High times just didn't last long enough to save Garner
Monday, March 6, 2006
The ups and downs in the careers of athletes and coaches are about as extreme as can be imagined, with fortunes changing in what many times seems like no time at all.
That had special meaning on the local sports scene last week, as Southeast Missouri State men's basketball coach Gary Garner did not have his contract extended after nine years on the job.
It seems like only yesterday that Garner probably could have won a vote as the most popular person in Cape Girardeau. He would at least have no doubt been on the short list.
Garner took over a Southeast program somewhat reeling after the dismissal of Ron Shumate for NCAA violations. In virtually no time, Garner had Southeast among the Ohio Valley Conference's elite teams for the first time since the university moved up to Division I and joined the OVC in 1991-92.
Garner's first Southeast squad in 1997-98 was a respectable 14-13.
When Garner had a chance to bring in a lot of his own players for his second season, Southeast improved to 20-9, narrowly missed out on its first OVC regular-season title and lost to Murray State on a shot at the buzzer in the championship game of the OVC tournament.
Then came the landmark 1999-2000 campaign, as Southeast -- by this time using only players Garner and his staff had recruited -- went 24-7, tied Murray State for the OVC regular-season championship and knocked off the hated Racers to win the OVC tournament for the first time.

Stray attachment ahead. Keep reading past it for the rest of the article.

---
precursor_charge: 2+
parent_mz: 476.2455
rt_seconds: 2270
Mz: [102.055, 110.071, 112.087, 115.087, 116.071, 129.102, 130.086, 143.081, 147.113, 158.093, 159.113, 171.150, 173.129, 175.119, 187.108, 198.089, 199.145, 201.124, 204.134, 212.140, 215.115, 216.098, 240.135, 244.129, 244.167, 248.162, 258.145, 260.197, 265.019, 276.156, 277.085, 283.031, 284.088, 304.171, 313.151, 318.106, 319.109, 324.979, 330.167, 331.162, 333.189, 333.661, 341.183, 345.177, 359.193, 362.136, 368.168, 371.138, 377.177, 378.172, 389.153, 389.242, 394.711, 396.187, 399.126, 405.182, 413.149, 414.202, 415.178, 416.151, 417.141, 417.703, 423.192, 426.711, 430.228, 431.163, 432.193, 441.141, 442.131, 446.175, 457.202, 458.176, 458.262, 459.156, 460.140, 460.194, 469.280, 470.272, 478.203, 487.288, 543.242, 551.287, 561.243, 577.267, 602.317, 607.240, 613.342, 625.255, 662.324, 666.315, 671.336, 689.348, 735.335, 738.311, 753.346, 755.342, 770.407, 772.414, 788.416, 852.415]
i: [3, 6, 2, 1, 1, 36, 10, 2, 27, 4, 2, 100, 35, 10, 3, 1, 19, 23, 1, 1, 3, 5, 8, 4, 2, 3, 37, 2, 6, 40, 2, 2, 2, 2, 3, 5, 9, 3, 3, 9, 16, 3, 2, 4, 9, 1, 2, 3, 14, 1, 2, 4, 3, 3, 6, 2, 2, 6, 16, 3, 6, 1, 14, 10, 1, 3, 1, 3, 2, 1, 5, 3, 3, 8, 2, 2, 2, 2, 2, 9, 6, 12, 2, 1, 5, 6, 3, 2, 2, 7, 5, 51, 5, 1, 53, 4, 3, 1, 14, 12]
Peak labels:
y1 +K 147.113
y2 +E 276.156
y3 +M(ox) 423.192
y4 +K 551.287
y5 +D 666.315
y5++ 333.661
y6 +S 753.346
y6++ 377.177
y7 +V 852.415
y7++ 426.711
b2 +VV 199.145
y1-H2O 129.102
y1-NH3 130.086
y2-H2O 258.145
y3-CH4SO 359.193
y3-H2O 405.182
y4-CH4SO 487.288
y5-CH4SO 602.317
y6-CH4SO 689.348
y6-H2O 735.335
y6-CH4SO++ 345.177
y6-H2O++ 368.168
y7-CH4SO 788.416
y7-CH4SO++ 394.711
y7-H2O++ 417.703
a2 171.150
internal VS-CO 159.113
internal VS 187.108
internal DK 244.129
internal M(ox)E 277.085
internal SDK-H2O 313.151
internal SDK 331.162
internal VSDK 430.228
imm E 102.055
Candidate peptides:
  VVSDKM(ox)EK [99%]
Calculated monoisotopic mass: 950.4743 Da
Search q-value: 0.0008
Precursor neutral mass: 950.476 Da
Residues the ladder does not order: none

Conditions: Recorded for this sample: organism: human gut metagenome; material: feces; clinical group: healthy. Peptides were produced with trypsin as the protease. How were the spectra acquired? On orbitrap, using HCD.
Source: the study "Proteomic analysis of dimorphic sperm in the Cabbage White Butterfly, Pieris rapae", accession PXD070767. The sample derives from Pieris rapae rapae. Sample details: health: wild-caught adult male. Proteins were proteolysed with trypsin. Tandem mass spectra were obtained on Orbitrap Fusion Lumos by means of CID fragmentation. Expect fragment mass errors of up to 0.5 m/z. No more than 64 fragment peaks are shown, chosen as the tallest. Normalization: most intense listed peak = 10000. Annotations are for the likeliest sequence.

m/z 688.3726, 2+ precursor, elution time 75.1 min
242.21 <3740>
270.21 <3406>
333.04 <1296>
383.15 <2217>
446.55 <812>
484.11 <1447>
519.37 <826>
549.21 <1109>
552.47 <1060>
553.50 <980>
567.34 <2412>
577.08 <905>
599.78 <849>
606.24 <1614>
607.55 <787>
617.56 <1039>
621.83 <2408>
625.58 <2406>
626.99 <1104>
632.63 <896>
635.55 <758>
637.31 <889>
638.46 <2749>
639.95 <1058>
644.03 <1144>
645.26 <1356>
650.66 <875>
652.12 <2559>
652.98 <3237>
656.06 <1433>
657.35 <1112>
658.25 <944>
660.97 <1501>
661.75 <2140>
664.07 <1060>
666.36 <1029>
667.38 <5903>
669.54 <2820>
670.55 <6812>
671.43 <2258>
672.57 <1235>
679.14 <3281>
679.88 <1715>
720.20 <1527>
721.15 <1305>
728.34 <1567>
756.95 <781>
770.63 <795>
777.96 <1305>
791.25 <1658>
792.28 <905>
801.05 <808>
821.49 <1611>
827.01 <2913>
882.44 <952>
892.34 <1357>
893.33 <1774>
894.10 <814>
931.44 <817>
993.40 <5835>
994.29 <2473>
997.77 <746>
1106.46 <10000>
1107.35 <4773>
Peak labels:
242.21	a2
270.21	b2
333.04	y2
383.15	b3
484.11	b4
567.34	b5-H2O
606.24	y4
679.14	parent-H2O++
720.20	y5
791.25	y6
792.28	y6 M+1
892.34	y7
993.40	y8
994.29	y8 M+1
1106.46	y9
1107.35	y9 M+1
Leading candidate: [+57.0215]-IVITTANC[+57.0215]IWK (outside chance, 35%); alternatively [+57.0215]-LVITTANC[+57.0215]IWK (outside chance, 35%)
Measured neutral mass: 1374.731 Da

Southeast also almost did the improbable one more time that year, holding a late lead over heavily favored LSU before losing by three points during the program's first NCAA Division I tournament appearance.
I remember thinking, following the season, that Garner had the program rolling so well, it would not be a matter of if Southeast would be good every year, it would only be a matter of how good.
You're not going to win 20 or 24 games every season -- unless you're one of the nation's elite programs -- but I remember thinking that would happen to Southeast more often than not, and even in a so-called down year, the squad would still get to about 17 or 18 victories.
That's what happened in 2000-2001, as Southeast went 18-12. So Garner's four-year record was 76-41, including a three-year mark of 62-28 that ranked among the country's best for that period.
Then, in seemingly the blink of an eye, things started to fall apart.
Expected stars Bobby Smith and Terry Rogers were dismissed from the university after being charged with crimes, some other players left the program, the notorious 5-8 rule that limited the number of players a team could sign came into effect -- and a short-handed, talent-challenged team limped to a 6-22 finish in 2001-02.
Sadly, if you're a Southeast supporter, things never really got all that much better.